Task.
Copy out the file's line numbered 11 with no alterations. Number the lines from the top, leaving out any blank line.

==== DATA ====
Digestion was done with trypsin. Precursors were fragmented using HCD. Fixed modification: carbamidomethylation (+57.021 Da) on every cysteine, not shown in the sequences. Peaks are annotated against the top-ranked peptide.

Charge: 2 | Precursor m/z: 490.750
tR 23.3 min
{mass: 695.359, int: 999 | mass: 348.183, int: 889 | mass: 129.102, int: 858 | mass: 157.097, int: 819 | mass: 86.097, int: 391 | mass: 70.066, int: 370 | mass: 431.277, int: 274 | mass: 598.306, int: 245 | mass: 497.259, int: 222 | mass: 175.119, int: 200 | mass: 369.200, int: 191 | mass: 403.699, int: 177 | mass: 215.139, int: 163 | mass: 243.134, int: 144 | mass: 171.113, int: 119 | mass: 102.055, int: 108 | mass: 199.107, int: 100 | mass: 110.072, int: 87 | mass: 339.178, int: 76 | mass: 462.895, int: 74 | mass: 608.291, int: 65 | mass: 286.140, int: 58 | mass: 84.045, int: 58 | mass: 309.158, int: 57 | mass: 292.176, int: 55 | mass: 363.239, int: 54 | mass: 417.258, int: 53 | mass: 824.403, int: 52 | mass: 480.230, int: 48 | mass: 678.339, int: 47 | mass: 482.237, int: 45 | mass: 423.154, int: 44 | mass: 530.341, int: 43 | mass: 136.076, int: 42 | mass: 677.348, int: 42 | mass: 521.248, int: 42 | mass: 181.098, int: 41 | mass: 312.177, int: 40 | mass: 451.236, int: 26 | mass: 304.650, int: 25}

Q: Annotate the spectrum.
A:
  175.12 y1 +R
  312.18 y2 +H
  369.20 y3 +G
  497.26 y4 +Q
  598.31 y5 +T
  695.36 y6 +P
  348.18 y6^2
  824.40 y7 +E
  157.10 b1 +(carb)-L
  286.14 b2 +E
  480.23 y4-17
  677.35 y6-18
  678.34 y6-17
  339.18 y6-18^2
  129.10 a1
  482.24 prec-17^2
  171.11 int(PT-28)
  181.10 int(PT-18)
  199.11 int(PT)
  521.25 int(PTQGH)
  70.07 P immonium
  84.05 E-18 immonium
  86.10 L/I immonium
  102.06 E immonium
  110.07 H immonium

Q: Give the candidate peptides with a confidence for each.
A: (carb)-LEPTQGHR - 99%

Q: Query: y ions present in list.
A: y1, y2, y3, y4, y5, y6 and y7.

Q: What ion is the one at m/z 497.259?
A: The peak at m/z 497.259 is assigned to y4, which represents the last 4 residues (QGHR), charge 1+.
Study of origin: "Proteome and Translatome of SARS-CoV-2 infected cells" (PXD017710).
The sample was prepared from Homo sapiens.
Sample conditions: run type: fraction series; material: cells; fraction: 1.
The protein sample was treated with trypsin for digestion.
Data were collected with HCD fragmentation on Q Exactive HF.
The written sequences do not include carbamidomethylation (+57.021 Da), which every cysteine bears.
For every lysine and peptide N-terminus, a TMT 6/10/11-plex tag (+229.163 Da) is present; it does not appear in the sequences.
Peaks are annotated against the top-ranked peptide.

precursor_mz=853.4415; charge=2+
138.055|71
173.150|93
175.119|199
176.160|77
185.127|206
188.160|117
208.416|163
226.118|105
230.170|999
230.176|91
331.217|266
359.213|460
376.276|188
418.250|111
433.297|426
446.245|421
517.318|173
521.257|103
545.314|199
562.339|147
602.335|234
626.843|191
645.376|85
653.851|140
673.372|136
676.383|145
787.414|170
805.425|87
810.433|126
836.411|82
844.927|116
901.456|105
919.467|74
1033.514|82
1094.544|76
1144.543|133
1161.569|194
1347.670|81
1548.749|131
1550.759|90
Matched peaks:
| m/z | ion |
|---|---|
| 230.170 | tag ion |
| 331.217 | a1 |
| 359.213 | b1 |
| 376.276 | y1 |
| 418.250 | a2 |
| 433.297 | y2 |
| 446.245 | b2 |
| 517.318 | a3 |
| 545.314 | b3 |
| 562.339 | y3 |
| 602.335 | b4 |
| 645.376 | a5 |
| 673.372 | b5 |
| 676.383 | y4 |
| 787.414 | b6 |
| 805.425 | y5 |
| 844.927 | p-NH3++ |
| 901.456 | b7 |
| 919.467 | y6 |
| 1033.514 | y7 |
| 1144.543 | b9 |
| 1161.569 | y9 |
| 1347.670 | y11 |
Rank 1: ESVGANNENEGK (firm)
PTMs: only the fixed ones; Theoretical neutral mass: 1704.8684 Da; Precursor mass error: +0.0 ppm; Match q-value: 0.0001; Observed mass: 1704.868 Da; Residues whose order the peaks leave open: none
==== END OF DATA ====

  598.31 y5 +T